Giving the Green Light

Eberle Design, Inc. (EDI)
Written by Allison Dempsey

Since its founding in 1980, Eberle Design, Inc. (EDI) has earned a formidable reputation as a global developer and producer of high-performance component products that improve and supplement traffic management systems. With the EDI product lineup, transportation experts can integrate, automate, and manage traffic at signalized intersections and on highways with greater effectiveness and safety.

Regarded as the benchmark for traffic control systems and the established market leader across the board, EDI’s forte is dependable high-tech traffic cabinet components, signal monitors, vehicle detectors, power supplies, load switches, flashers, bus and serial interface units, and Advanced Transportation Controller Cabinet (ATCC) components for traffic control.

The benefits of the EDI lineup include more than 43 years of electronic engineering, standards leadership, product innovation, and equipment with pre-installed setup and diagnostic tools that allow accurate installation and troubleshooting, invariably saving time and money overall.

Overcoming the odds
Despite the company’s remarkable success, the past few years threw up several extreme challenges to be met, particularly by way of a pandemic that disrupted supply chains around the globe for almost every industry.

“We couldn’t point to one agent, company, or industry. It was the whole world that fell apart,” says President John Shearer. “But we were all trying to solve the problem together. EDI is critical infrastructure, though, because we make products for signalized intersections, and if we don’t make products, traffic lights go dark and vehicles can’t get around.”

As EDI services approximately 380,000 of the 400,000 intersections in the U.S. and Canada, Shearer’s remark can be taken absolutely literally. So the company’s doors remained open full-time, with its Phoenix, Arizona-based manufacturing plant working 40 hours a week to build those essential products and keep communications open with its vendors.

“We were able to talk to our vendors and say, ‘we need these parts,’” says Shearer. “We realize in the open component market we’re competing against everybody who needs a resistor or a diode with a certain specification, including companies like the Ford Motor Company, but if they don’t sell any cars for six months, it’s not the end of the world; if we don’t sell any components, and traffic signals go dark, it’s critical.”

While EDI isn’t a billion-dollar Fortune 500 company, it was able to negotiate persuasively with its vendors for products that were crucial to the economy of the whole of North America.

“It was about communication and transparency to make sure the supply chain is robust,” says Shearer. “If we needed a million components but they could get us 100,000 for the month, that would keep things going. So there became allocation and prioritization of raw components.”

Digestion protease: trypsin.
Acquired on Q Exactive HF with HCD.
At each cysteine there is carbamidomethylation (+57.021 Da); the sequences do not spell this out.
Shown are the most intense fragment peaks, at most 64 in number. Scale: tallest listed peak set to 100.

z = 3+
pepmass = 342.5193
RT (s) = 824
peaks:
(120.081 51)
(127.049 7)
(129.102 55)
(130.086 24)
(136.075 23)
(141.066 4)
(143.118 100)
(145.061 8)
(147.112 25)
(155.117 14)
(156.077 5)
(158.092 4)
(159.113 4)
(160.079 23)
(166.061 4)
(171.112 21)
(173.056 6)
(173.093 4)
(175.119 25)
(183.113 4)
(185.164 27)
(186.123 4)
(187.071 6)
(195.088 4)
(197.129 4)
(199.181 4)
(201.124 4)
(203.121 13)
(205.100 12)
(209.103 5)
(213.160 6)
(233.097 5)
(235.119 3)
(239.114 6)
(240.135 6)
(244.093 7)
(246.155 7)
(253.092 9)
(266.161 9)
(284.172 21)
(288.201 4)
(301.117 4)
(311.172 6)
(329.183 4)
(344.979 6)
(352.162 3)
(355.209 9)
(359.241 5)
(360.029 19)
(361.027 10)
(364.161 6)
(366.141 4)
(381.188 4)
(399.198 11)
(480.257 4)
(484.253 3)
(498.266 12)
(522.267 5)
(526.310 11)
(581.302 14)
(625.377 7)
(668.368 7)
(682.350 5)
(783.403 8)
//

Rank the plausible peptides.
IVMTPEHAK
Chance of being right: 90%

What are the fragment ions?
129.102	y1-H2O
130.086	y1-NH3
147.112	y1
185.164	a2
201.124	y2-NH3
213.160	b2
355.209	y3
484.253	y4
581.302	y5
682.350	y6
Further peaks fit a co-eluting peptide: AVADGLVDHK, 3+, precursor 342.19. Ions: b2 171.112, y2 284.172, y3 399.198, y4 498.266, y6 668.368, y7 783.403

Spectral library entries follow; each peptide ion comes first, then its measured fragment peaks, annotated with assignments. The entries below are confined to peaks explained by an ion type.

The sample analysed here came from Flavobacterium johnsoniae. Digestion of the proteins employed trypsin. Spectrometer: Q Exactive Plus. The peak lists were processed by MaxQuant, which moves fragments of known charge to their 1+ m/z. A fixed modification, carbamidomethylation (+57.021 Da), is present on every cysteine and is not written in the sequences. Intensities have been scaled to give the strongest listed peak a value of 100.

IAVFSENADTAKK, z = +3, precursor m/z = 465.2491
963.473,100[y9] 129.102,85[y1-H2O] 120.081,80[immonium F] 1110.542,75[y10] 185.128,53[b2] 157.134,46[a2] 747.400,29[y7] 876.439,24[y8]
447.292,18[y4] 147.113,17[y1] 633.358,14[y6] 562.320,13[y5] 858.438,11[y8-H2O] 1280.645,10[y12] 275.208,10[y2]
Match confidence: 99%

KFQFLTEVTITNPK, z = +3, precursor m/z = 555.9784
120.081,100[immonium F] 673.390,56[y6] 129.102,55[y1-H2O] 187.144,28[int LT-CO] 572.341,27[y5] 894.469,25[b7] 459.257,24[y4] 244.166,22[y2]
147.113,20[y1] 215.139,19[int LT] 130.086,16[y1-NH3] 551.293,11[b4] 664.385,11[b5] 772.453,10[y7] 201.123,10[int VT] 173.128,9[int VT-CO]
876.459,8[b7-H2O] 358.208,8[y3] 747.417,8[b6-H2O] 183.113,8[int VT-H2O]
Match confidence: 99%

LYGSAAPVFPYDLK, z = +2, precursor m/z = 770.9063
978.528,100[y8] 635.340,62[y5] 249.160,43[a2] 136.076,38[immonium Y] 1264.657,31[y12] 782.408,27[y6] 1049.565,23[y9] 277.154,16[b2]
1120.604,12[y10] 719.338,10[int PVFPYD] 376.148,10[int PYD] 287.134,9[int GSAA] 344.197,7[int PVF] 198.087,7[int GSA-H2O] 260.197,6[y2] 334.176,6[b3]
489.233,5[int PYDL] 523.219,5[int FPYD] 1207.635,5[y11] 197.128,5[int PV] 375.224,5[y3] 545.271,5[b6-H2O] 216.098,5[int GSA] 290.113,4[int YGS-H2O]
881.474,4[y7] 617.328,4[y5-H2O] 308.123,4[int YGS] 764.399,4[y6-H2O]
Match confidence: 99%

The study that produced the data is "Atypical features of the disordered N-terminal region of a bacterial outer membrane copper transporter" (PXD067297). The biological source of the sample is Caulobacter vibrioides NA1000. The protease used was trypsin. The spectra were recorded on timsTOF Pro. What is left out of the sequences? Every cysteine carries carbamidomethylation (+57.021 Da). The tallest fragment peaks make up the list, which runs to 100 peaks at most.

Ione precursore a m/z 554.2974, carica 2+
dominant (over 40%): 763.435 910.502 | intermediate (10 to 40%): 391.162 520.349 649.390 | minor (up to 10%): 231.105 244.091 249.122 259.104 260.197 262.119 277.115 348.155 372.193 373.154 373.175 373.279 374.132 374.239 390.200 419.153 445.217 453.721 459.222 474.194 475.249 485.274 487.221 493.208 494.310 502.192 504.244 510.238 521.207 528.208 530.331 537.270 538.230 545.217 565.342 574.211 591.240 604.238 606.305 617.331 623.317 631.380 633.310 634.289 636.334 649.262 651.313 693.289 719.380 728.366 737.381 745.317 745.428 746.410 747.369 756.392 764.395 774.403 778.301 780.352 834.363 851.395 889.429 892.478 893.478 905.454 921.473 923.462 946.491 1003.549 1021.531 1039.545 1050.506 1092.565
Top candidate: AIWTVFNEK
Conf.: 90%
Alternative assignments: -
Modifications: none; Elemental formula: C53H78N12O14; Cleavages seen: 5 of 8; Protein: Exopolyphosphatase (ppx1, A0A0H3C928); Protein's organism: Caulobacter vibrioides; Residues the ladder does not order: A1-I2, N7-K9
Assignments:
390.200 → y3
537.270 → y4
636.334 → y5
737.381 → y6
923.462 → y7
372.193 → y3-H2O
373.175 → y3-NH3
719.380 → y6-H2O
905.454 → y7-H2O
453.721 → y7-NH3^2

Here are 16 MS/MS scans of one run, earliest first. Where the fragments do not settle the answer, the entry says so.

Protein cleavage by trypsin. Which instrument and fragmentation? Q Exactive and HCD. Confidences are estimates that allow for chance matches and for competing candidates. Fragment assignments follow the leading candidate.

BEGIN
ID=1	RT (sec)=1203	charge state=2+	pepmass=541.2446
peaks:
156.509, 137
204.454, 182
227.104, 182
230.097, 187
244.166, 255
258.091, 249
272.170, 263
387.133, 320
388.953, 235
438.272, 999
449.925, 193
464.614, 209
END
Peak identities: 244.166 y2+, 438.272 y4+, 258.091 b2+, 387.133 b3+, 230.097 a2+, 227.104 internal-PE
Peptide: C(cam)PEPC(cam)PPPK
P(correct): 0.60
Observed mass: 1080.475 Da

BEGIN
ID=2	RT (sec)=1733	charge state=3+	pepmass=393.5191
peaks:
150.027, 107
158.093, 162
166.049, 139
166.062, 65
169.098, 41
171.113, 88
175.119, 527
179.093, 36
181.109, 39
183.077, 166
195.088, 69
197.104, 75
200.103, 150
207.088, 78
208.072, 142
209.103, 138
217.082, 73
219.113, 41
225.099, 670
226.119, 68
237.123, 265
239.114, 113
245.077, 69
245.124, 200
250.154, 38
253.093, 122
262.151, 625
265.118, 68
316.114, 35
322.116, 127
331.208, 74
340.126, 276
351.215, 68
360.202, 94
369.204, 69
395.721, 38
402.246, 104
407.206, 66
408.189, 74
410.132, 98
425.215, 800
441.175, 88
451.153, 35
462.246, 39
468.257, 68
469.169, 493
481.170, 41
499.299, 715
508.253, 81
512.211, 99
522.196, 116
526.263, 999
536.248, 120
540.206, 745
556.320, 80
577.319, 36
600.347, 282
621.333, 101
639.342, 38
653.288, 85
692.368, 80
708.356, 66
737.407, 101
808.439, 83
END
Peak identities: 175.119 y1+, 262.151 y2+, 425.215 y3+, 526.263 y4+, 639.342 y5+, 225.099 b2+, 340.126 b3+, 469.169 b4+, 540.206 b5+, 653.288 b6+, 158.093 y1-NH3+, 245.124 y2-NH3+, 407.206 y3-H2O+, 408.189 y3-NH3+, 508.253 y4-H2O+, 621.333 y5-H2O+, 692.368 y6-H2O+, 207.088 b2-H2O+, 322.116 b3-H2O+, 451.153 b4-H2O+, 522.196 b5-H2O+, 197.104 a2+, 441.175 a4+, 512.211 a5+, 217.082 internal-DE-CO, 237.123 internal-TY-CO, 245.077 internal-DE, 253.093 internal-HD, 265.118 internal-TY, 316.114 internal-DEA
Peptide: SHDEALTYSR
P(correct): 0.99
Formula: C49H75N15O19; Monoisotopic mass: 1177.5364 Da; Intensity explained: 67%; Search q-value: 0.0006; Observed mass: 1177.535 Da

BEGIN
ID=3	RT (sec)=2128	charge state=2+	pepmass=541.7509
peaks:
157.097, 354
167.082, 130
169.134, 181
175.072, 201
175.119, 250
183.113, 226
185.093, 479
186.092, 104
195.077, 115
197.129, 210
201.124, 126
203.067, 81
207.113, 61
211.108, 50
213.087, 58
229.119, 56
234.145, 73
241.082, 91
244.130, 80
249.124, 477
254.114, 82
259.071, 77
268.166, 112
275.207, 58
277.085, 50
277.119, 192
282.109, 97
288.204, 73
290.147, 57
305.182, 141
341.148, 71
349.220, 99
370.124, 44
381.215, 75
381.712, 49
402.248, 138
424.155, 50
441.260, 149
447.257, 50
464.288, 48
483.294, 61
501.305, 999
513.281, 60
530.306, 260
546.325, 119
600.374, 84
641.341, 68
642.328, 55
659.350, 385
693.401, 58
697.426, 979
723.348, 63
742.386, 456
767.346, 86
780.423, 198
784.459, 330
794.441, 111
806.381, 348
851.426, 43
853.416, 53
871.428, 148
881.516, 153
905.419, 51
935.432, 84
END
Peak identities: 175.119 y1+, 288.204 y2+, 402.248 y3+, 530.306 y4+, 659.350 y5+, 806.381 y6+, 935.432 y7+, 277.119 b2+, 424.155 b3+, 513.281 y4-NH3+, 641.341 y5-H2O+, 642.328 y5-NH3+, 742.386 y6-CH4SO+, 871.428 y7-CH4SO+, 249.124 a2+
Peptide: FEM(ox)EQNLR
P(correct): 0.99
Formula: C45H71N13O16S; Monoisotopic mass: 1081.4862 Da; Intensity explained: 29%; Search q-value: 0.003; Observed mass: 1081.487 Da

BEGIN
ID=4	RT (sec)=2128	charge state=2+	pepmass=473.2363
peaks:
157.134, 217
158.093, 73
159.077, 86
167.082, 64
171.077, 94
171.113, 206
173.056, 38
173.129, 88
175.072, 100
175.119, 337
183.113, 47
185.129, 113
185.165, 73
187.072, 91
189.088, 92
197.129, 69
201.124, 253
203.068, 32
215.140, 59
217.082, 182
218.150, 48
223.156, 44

Building collaboration
The process required collaborative problem-solving and actively engaging with businesses to identify alternative solutions or workarounds. The company employed its expertise and experience to explore options like sourcing materials from different locations, adjusting production schedules, and finding alternative suppliers.

“Luckily, we have an internal purchasing procurement team that’s highly skilled and experienced,” Shearer says. “Our vendors supported us whenever we would reach out to alternative vendors, adjusting lead times and partial shipments.”

“We did a lot of broker buys and a lot of finding components that were in storage somewhere, putting them on a jet plane, and bringing them in at a significant cost increase,” Shearer says. “We had one integrated circuit that went from $1.70 to $70 going into a product that would sell for $100.”

While this led to some surcharge pricing on specific components, vendors demonstrated flexibility by being willing to adjust lead times, provide partial shipments, or offer alternative products that met specific requirements, enabling businesses to maintain operations and serve customers to the best of their abilities. “Adjusting our production schedule was critical and we did a lot of that through vendor support, finding alternatives… and then we would adjust to that new supply chain timeline.”

While the situation is better now, it’s not yet perfect, with some components still in short supply that EDI pays a premium on.

Analyzing risk is, of course, imperative along with remaining proactive about it, including implementing robust risk management strategies such as building buffer inventory, diversifying the supplier base, and investing in redundancy to minimize disruptions and ensure a more reliable supply. “We didn’t shut our doors and our customers didn’t have to turn off their signal lights. So it worked out well.”

Navigating the times
While vendor support during these times was essential, it came down to relationships, says Shearer, with both parties working together to find solutions and minimize the impact on business operations. By maintaining strong relationships and effective communication, businesses and vendors navigated challenging times and emerged even more resilient than before.